Questions to Ask
Some doctors suggest asking these questions to decide if you are really
If the answers are yes,
you probably do have a problem. Otherwise, you probably do not.
- Do you often have
fewer than three bowel movements each week?
- Do you often have
a hard time passing stools?
- Is there pain?
- Are there other
problems such as bleeding?
What Causes Constipation?
Doctors do not always know what causes this problem. Eating a poor diet,
drinking too little, or misusing laxatives can be causes. Some medicines
can lead to constipation. These include some antidepressants, antacids
containing aluminum or calcium, antihistamines, diuretics, and antiparkinsonism
The role of diet.
People may become constipation if they start eating fewer vegetables,
fruits, and whole grains. These foods are all high in fiber, and, according
to some studies, high fiber diets can help prevent constipation. Eating
more high fat meats, dairy products, and eggs can be another cause of
constipation. So can eating more rich desserts and other sweets high in
People who live alone
may lose interest in cooking and eating. As a result they start using
a lot of convenience foods. These tend to be low in fiber, so they may
help cause constipation. In addition, bad teeth may cause older people
to choose soft, processed foods that contain little, if any, fiber.
do not drink enough fluids, especially if they are not eating regular
meals. Water and other liquids add bulk to stools, making bowel movements
Misuse of laxatives
and enemas. Many people think of laxatives as the cure for constipation.
But heavy use of laxatives is usually not necessary and often can be habit
forming. The body begins to rely on the laxatives to bring on bowel movements
and, over time, forgets how to work on its own. For the same reason, if
you use enemas often you may lose normal bowel function. Another side
effect of heavy laxative use is diarrhea.
Overuse of mineral
oil-a popular laxative-may reduce the body’s ability to use vitamins (A,
D, E, and K). Mineral oil may also interact with drugs that prevent blood
clots (anticoagulants), causing undesired side effects.
Other causes of
constipation. Lack of exercise or lengthy bedrest, such as after an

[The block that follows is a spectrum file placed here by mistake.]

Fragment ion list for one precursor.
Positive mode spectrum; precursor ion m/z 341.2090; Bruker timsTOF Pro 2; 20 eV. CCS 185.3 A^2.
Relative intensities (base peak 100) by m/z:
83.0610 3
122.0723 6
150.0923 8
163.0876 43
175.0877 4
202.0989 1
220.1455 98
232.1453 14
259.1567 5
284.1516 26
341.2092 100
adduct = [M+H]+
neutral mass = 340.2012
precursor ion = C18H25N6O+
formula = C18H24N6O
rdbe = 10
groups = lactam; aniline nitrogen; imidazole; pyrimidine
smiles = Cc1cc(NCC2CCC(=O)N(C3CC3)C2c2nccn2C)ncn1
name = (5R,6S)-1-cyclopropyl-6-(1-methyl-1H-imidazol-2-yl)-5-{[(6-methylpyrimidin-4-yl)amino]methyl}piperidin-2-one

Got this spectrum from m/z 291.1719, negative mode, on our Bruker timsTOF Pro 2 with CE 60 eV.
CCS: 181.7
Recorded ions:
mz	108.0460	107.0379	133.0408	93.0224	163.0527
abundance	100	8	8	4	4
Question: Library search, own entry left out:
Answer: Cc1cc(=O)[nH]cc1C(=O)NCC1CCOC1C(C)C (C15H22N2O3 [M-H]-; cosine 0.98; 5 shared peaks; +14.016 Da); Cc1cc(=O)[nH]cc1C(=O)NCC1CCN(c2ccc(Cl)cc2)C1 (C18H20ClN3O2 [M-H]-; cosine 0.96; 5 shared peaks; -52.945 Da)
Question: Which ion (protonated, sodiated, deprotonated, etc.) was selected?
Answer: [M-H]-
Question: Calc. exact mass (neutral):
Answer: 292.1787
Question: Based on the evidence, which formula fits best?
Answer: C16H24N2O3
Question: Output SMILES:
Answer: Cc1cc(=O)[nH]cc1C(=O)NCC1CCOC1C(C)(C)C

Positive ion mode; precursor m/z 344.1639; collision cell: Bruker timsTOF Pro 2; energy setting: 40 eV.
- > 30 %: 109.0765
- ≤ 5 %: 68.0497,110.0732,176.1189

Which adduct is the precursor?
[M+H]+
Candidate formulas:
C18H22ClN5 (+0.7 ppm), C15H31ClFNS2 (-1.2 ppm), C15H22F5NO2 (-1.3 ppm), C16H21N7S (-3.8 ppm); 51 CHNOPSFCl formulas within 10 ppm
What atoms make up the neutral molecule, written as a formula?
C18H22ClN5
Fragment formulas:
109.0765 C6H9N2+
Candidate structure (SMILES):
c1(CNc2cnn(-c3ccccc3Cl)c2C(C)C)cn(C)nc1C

accident or illness, may cause constipation. For people who stay in bed
and who suffer from chronic constipation, medications may be the best
solution. But simply being more active, when possible, is best.
If people ignore
the natural urge to have a bowel movement, they may become constipated.
Some people prefer to have their bowel movements only at home, but holding
a bowel movement can cause ill effects if the delay is too long.
In some people, constipation
may be caused by abnormalities or a blockage of the intestines. These
disorders may affect the muscles or nerves responsible for normal bowel
movements. A doctor can perform a series of tests to see if a problem
like this is the cause of constipation. If so, the problem can often be
If you become constipated, first see the doctor to rule out a more serious
problem. If the results show that there is no disease or blockage, and
if your doctor approves, try these remedies:
- Eat more fresh
fruits and vegetables, either cooked or raw, and more whole grain cereals
and breads. Dried fruit such as apricots, prunes, and figs are especially
high in fiber.
- Drink plenty of
liquids (1 to 2 quarts daily), unless you have heart, blood vessel,
or kidney problems. But be aware that some people become constipated
from drinking large amounts of milk.
- Some doctors recommend
adding small amounts of unprocessed bran (“miller’s bran”) to baked
goods, cereals, and fruit. Some people suffer from bloating and gas
for several weeks after adding bran to their diets. Make diet changes
slowly, to allow the digestive system to adapt. Remember, if your diet
is well balanced and contains a variety of foods high in natural fiber,
it may not be necessary to add bran to other foods.
- Stay active.
Do not expect to
have a bowel movement every day or even every other day. “Regularity”
differs from person to person. If your bowel movements are usually painless
and occur regularly (whether two times a day or three times a week), then
you are probably not constipated.
More information about constipation is available from the National Digestive
Diseases Information Clearinghouse, Box NDDIC, Bethesda, MD 20892, (301)